The wheels are moving across Canada, as researchers and doctors are collaborating in labs trying to better understand an injury that at times can appear to be invisible.
Illustration by Ralph Damman/VICE
Concussions keep popping up in sport. CTE is not going away, either, as it continues to be found posthumously in athletes ranging from soccer and wrestling to hockey and football. Lawsuits, like the one against the NHL consisting of over 100 plaintiffs who allege the league was neglectful and deceitful regarding head trauma, are ongoing. The seriousness regarding head injuries in sports, and its potential drastic long-term ramifications on athletes, is at an all-time-high in the public eye. Pressure to better understand an injury that's struggled to be taken as seriously as it should be has never been more magnified. Athletes get it, too, and understand this issue is just in its infant stages, with many—from ex-NFLers to former NHL star Marc Savard to soccer great Amy Wambach—stating that they'd donate their brains to science for CTE and concussion research.
Though there's still much work to be done to reduce concussions and find a remedy for treatment, doctors, leagues, researchers, and advocates across Canada are helping in the fight. When we think of sports that have the greatest chance of causing head trauma, football is probably the first to come to mind for many. The physical nature of the sport allows for both short- and long-term injury, but the football landscape in Canada is slowly shifting in terms of how head-related trauma is perceived and treated.
This past season saw the addition of CFL injury spotters given the same powers as NHL spotters where they can pull a player from the field if they deem that he's showing concussion-like symptoms. The CFL also expanded the use of the K-D Test, with player information sent to McGill University researchers to analyze and more effectively understand the diagnosis and treatment of concussions.
Kevin McDonald, the CFL's vice president of football operations and player safety, wrote in an email to VICE Sports that there were 40 concussions in 2016 resulting in 3.8 percent of all injuries, down from 50 concussions in 2015. Five years prior, there were also 50 reported concussions; of them, 44.8 percent of players reported having a concussion or concussion-like symptoms, 16.9 percent had confirmed that they had a concussion, and 69.6 percent of all players who suffered from concussions that year experienced more than one. The CFL hopes the decrease in concussions, however slight it may be, is the result of a combination of rule changes, supplemental discipline for dangerous play, and ongoing education among the league's athletes.
"We are encouraged by the reduction in the number of concussions," McDonald said. "But we cannot assume it's a trend, nor can we pinpoint any one cause. We need to continue to monitor the situation over a longer period of time."
What McDonald couldn't answer via email was if the game itself would see modified tackling or rule amendments in the future. For now, spotters and the K-Test remain a priority.
The introduction of CFL spotters last season was largely deployed to assist medical teams and training units in identifying and assessing potential injuries by sharing video clips of plays where actions and behaviour indicate an injury may have occurred. Spotters shared hundreds of video clips with team medical staffs this year and McDonald said there were rare occasions where a CFL spotter intervened a game in progress due to a player that was under duress from a blow to the head.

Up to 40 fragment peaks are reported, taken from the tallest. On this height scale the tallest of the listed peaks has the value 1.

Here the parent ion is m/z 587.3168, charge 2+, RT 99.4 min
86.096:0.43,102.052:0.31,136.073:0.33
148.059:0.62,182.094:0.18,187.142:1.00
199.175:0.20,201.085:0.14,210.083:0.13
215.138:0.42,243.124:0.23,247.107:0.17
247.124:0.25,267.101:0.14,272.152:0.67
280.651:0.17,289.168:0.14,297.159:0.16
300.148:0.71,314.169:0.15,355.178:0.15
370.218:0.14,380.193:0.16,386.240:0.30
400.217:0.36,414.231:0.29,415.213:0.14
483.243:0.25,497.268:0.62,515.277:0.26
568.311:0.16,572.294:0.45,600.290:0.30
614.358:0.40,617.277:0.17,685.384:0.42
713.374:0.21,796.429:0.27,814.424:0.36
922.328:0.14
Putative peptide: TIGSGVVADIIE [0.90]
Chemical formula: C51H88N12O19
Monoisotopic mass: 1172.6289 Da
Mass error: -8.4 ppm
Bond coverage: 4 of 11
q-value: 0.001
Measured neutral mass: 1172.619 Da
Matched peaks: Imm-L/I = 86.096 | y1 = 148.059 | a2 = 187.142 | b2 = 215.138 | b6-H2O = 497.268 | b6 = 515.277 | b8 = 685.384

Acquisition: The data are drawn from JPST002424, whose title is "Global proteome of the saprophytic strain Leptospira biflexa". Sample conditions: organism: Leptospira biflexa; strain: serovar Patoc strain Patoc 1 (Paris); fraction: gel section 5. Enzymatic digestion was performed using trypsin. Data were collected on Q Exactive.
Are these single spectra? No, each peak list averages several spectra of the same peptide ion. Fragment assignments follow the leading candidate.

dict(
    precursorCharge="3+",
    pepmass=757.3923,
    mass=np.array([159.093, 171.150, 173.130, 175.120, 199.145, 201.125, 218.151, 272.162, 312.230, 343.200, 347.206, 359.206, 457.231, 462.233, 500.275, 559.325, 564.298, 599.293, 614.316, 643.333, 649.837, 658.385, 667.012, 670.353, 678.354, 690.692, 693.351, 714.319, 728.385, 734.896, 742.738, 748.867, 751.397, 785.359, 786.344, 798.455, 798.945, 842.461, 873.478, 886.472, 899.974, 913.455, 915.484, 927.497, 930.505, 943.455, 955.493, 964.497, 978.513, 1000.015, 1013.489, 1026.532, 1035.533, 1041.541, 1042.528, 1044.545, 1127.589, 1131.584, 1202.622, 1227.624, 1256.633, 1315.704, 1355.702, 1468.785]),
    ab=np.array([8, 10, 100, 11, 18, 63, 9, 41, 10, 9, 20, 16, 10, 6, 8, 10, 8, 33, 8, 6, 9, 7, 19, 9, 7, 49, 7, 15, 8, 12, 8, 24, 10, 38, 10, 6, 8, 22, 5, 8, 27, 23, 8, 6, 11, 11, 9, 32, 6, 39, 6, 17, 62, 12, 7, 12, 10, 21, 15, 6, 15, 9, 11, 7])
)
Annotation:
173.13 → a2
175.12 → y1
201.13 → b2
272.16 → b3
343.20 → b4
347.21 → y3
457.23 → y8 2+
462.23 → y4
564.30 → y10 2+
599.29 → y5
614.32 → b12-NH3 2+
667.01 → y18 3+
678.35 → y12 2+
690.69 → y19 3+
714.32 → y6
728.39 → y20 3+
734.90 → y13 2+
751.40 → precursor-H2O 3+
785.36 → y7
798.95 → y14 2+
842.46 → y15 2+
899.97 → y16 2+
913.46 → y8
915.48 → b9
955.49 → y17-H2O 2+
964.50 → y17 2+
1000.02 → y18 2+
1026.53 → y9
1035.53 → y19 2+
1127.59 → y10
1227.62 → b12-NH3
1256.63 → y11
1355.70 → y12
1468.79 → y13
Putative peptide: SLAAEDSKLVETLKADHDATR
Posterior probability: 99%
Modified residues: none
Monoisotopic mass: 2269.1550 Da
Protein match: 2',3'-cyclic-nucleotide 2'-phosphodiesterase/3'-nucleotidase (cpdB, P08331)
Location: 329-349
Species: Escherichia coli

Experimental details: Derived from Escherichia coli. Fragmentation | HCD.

The league has recently partnered with the NFL in a pilot program that tests a new concussion tool that will diagnose and assess head trauma using an eye exam. Most of the CFL's concussion blueprint revolves around education on tackling techniques, following the latest scientific protocols, and condemning reckless behaviour. But like every other sport league grappling with how to curb and implement a gold standard to prevent concussions altogether, the CFL is left waiting for some kind of scientific breakthrough where diagnosing a concussion will become an instant prognosis.
If you ask Robyn Wishart—a defence lawyer from British Columbia who has represented former CFL players on a number of concussion-related issues—she will tell you bluntly the horde of maladies her clients have suffered from: aggression, paranoia, depression, anxiety, and suicidal thoughts. She said paranoia is quite frequent, and that it's not uncommon for those affected to draw the curtains closed in the middle of the day because they fear they're being watched.
If they make it through the early onset period, they progress into neuromuscular degenerative issues, loss of strength and mobility, and will often mimic Parkinson's-like symptoms. These are all symptoms people suffering from CTE, a progressive degenerative disease that causes brain damage, can exhibit.
"It's very much like cigarette smoking. You could smoke for 50 years and not have lung cancer. But we wouldn't say cigarette smoking doesn't cause lung cancer," she told VICE Sports. "The answer seems to be that some people are affected by one hit as badly as others are affected by 50."
Aaron Geisler played semi-pro football for a total of 11 years in Southern Ontario and the United States and said he's seen a drastic shift in the education and science of concussion research. For the past year he's been Football Canada's manager of program development, and was the technical director for three years before that.
"You either passed out or had very clear signs of concussion. Loss of consciousness was the biggest indicator of a potential concussion," he said of his playing days. "Concussion wasn't something that was discussed in the way that it is now."
Since 2009, Football Canada has tweaked and made careful alterations to how the game is being played. The biggest change came when the league implemented the Safe Contact initiative for all coaches, which went from a two-hour module to a 10-hour workshop. The now-mandated workshop educates coaches on concussion protocols and new tackling progressions, which teaches players to tackle with the front, chest and shoulder.
There are currently around 8,900 mandated coaches, and this year every coach that operates under Football Canada will be recognized under the Safe Contact program. On top of that, Football Canada also uses the Standardized Concussion Assessment Tool and offers an e-learning guide on the basics of concussions.